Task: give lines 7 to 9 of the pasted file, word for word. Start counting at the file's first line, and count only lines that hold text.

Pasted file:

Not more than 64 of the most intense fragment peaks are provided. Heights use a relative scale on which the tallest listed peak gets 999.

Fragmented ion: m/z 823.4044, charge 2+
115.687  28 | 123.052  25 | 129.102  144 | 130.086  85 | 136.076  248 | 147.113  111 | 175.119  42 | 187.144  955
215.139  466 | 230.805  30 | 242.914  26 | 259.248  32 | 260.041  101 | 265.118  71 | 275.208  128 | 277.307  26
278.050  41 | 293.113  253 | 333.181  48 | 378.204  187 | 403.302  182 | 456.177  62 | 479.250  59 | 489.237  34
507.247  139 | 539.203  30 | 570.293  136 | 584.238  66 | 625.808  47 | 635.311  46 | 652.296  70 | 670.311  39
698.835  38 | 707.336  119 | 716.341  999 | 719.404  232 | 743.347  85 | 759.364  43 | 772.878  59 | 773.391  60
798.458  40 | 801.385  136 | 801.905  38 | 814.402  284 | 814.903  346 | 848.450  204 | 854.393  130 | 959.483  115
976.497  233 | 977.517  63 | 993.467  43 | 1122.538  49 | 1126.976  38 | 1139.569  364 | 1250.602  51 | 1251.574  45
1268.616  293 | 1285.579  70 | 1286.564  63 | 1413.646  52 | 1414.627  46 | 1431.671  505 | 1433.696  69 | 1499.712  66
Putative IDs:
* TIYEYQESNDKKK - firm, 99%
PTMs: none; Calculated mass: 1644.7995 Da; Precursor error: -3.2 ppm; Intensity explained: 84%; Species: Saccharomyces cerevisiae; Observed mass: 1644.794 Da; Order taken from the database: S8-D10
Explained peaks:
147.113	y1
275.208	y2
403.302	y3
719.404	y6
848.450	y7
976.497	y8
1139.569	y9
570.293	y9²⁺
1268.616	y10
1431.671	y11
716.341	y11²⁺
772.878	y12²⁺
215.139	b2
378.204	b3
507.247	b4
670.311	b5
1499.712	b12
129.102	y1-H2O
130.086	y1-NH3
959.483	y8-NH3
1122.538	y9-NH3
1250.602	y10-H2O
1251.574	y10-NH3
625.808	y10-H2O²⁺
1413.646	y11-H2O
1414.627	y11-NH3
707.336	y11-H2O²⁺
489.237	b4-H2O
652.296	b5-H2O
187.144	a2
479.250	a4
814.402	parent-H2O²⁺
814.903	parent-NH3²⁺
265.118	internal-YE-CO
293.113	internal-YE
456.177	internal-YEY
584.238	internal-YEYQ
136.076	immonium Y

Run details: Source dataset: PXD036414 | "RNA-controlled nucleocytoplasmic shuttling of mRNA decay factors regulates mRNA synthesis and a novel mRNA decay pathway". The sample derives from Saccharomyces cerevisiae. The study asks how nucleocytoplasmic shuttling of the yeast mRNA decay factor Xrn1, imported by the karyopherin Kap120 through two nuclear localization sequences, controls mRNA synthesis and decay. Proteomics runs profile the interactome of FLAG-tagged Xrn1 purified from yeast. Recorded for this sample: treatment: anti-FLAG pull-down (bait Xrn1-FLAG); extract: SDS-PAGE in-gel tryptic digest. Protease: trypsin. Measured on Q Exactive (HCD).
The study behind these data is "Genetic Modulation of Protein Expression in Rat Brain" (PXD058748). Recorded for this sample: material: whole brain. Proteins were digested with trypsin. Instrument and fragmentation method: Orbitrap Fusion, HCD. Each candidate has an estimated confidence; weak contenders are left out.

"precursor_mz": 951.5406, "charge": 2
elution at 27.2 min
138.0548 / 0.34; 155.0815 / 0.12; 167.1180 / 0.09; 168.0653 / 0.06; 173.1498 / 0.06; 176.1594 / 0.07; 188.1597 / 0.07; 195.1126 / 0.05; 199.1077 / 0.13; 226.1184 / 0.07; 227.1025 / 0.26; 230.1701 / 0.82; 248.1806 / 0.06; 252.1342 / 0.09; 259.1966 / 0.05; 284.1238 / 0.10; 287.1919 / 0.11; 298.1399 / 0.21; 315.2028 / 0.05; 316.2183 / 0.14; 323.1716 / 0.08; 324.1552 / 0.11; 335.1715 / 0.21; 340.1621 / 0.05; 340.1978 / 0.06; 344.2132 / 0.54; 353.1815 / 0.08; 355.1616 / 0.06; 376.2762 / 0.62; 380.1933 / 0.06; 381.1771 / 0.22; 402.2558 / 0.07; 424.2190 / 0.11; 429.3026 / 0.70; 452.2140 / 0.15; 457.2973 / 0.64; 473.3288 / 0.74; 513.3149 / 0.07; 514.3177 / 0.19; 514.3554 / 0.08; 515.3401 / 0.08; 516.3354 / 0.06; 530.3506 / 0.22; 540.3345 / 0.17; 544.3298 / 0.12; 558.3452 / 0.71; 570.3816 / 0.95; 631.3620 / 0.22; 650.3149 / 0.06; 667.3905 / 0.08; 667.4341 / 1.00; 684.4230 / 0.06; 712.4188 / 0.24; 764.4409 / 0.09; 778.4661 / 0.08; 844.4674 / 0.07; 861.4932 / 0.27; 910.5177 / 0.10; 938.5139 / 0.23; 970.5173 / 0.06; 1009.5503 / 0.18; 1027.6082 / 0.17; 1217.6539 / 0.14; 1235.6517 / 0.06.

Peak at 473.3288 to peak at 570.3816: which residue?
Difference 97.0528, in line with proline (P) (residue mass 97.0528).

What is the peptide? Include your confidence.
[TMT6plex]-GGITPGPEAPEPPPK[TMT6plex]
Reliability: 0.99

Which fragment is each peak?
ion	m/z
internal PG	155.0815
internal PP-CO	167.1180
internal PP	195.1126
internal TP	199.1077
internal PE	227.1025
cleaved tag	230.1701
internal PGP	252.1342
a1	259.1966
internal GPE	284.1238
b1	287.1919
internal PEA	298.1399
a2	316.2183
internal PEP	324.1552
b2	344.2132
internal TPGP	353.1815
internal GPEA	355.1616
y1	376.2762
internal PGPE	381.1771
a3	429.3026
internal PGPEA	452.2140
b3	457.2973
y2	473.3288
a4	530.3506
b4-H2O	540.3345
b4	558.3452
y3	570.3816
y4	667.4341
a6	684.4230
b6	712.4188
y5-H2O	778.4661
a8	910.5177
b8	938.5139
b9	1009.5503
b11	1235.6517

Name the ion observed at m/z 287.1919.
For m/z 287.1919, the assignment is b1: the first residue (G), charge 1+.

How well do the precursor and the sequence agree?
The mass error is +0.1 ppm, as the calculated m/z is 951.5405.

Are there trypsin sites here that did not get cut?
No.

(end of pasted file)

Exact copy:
698.835  38 | 707.336  119 | 716.341  999 | 719.404  232 | 743.347  85 | 759.364  43 | 772.878  59 | 773.391  60
798.458  40 | 801.385  136 | 801.905  38 | 814.402  284 | 814.903  346 | 848.450  204 | 854.393  130 | 959.483  115
976.497  233 | 977.517  63 | 993.467  43 | 1122.538  49 | 1126.976  38 | 1139.569  364 | 1250.602  51 | 1251.574  45